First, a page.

Published on April 3, 2018 in Pacer Times, University of South Carolina Aiken’s college paper
Summer is only a few months away, meaning it’s about time to start diving into a healthier lifestyle for the perfect swimsuit body, but, more importantly, for an able-body.
David Gaitonde, an endocrinologist at the Eisenhower Army Medical Center said that reducing the number of times you go out to eat and taking in less calories than you expend would be beneficial.
Gaitonde also that that eating less processed foods, which have preservatives and artifical ingredients, as well as being aware of the amount of calories in sugary drinks are a few ways to shed pounds.
“It is advised that you spend around 150 minutes of moderate aerobic activity a week. I think Brad Pitt said it best in “World War Z,” ‘Movimiento es vida,’ or ‘movement is life,'” Gaitonde said.
Gaitonde, who’s been board certified since 2001, frequently receives patients worrying about their thyroid because of weight gain. But he said that the weight gain is usually due to their lifestyle choice, not a thyroid problem.
“There are some endocinopathies (disease of an endocine gland) that can lead to weight gain, but that’s probably not more common than activity level, diet and genetics,” Gaitonde said.
Both Gaitonde and Eric Clubb, registered nurse for Aiken Regional Medical Center, alluded to “The Biggest Loser” and stated that most participants gained their weight back after leaving the show.
“They reverted back to the same behaviors. If you really want to lose weight, see a nutrionist and get a diet tailored to you,” Clubb said.
This is much like adhering to a well-known diet like Atkins or Weight Watchers for only so long, expecting to keep the weight off. But the regimens are difficult to maintain for an extended amount of time; tailored diets are not.
“We teach in tandem,” said Clubb. “It’s both food choice and working out.”
Clubb said exercise helps maintain your body, even at 30 minutes of light exercise a day.
Being overweight can lead not only to diabetes but also high blood pressure, which can then turn into heart disease.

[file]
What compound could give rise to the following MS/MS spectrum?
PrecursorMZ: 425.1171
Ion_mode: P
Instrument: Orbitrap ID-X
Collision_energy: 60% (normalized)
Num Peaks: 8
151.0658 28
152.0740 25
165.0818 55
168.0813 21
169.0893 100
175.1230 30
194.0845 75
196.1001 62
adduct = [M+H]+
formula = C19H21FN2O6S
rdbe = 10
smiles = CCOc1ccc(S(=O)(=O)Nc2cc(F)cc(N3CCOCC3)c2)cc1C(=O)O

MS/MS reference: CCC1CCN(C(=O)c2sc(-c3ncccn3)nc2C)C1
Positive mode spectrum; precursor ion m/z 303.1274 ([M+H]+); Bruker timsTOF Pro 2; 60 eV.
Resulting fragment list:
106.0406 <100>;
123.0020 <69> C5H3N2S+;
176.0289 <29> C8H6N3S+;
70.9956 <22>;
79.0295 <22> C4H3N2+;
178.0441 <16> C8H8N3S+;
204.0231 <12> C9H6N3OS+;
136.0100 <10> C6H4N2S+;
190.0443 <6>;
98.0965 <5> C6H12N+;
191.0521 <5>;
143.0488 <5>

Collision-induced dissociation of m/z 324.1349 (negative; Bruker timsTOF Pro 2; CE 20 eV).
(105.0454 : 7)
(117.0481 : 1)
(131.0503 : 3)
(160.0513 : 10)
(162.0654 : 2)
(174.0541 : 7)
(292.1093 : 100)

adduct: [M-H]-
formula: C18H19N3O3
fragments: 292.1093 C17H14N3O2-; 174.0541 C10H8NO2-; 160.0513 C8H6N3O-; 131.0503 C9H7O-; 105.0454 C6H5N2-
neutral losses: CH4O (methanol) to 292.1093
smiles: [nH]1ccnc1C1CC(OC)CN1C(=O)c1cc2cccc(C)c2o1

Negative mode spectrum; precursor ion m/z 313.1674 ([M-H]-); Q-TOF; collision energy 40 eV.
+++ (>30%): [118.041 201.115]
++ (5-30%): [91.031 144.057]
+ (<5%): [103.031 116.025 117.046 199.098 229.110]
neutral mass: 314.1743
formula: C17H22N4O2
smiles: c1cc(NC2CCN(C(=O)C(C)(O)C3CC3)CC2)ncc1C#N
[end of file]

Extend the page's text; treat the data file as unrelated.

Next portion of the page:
It’s not just a summer body you should be worried about. Your physiological health is on the line.
“Plaque builds up in arteries and makes the heart work harder,” Clubb said.
Jonathan Johnson, who is certified to counsel for nutrition and who has worked many years as a chef, is on a strict diet himself. He’s lost over 50 pounds thus far.
“Dieting takes a lot of meal planning and perparation. On sundays I have to take three to four hours to get food ready for the week,” Johnson said. “I can tell you it works, but exercise is key. Dieting alone does nothing.”
Cody Hayes, who once lived in North Augusta, is now stationed in California. Since joining the Navy, he has experienced quite the lifestyle change. Hayes has lost over 30 pounds since December 2017.
“I’ve been to a ton of nutrition and exercise science-type courses because of the Navy,” Hayes said. “I exercise at work (command physical training) at least twice a week. Other than that, the biggest factor has honestly been just watching my intake.”
Being aware of caloric intake is key to weight loss, paired with regular exercise. Those tips could be the ticket to lounging by the pool, no longer insecure.
Johnson said ever since losing weight he’s had more self-confidence.
Exercise is often prescribed for depression, according to Clubb. “Exercise makes you feel good,” Clubb said.
But according to a new study published in the journal Plos One, losing weight may actually cause negative psychological effects; maintaining the new weight is where the positive mindset comes in.
“Mood may improve once a target weight is reached and the focus is on weight maintenance,” said Dr. Sarah Jackson, one author of the study.
Preparation for the summer could be the starting point to a happier, healthier life, but maintaining it into the later months of the year, and for years to come, is important.